Hey, you ever heard of that torture with bamboo where they…ok, nevermind. I won’t get into that. But really, try these sheets. Bamboo grows very quickly so it is the ultimate sustainable fiber.


Eco-friendly Lifestyle Products at Biome.com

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Shoppers in Australia (and on the internet) have an excellent resource for natural products for the home and chemical free skin care products. Biome.com is an online store that has a huge variety of great natural, eco-friendly goodies. Here’s more information about the store from their website:

We are inspired by the people who want to make a difference, but feel the actions they take will have little impact. We believe passionately that the everyday choices of individuals do have the power to transform our world. The Biome stores are overflowing with learning and wonderful products that not only meet our earth-friendly criteria, but also offer quality, style and value. Visit our store in Brisbane or browse our online shop….

What kind of stuff do they offer?

Here’s just a sample: Eco-friendly stuff for babies, kids, natural fiber bags, natural bed linens, books, magazines, natural pest control, eco-friendly products for pets, natural stuff for the garden, hemp products, and natural cosmetics.

They do indeed have a real storel, which you can visit here: 2 Latrobe Tce (corner of Given and Latrobe Terraces) Paddington, Queensland, 4064, Australia

Biome.com does take some international orders, so feel free to order online. You’ll save 10% in sales taxes as well!


Nandina Organic “Future Fibers”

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Nandina is a unique company that produces a variety of products for the home with eco-friendly fibers they call “Future Fibers.” Nandina fibers are made from organic cotton and plantation grown bamboo. They make robes, towels, and bath mats. Here is more information about their product from their website:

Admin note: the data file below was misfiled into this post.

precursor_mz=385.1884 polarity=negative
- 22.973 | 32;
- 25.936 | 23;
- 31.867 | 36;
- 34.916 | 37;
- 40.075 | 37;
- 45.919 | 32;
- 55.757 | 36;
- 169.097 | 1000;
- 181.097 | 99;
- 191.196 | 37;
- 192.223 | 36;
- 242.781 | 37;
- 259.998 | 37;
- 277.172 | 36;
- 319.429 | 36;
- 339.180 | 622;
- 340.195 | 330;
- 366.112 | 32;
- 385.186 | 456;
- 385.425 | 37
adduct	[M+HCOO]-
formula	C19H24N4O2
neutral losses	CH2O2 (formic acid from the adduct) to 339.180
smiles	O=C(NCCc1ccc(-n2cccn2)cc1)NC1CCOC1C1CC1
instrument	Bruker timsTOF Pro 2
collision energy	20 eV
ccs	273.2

Nandina is a natural blend of certified organic cotton and plantation grown bamboo. The fiber is woven into our Heavenly Bamboo towels, creating the luster of silk, the softness of aged cotton, and the durability and ease of care found in more traditional fabrics. We are proud that our towels have been certified free of harmful substances, often exceeding the highest standards set by Oeko-Tex, the world leader in textile testing for human ecology. With Nandina towels you don’t have to give up luxury to help protect the future of our planet. It’s easy to go green!


Earth Friendly Goods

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Earth Friendly Goods offers some interesting environmentally friendly products including lots of hemp clothing. Hemp is considered to be a fully sustainable and biodegradable fabric, so it’s the way to go if you’re looking for environmentally friendly clothing. They also have products for the kids, for the pets, and eco-friendly accessories, which includes anything from backpacks and wallets, to belts. Their “Knowledge is Power” section has some interesting books as well. They sell stuff on-line, but if you live in Tulsa, Oklahoma, you can actually visit their store.


The Green Shop, U.K.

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I was seriously impressed by the Green Shop’s collection of eco-friendly gadgets and gifts for the home, kitchen, garden, etc. Their new U.K. based building even has a green design that will include solar thermal heating, photovoltaic solar panels, a rainwater harvesting system and a green roof planted with sedum. The only thing that is a bummer about their business is that they only ship within the U.K.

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Green Home Store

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I was doing some research on environmentally friendly companies and products last week and found the Green Home Environmental store. This week I thought I’d share the find with you all. Green Home sells a ton of cool gifts, gadgets, and useful products for a more eco-friendly family and home. From eco-friendly clothing for infants to low-flow shower heads, this is a great place for practical environmentalists to do their shopping. Here’s their history and mission statement from their website.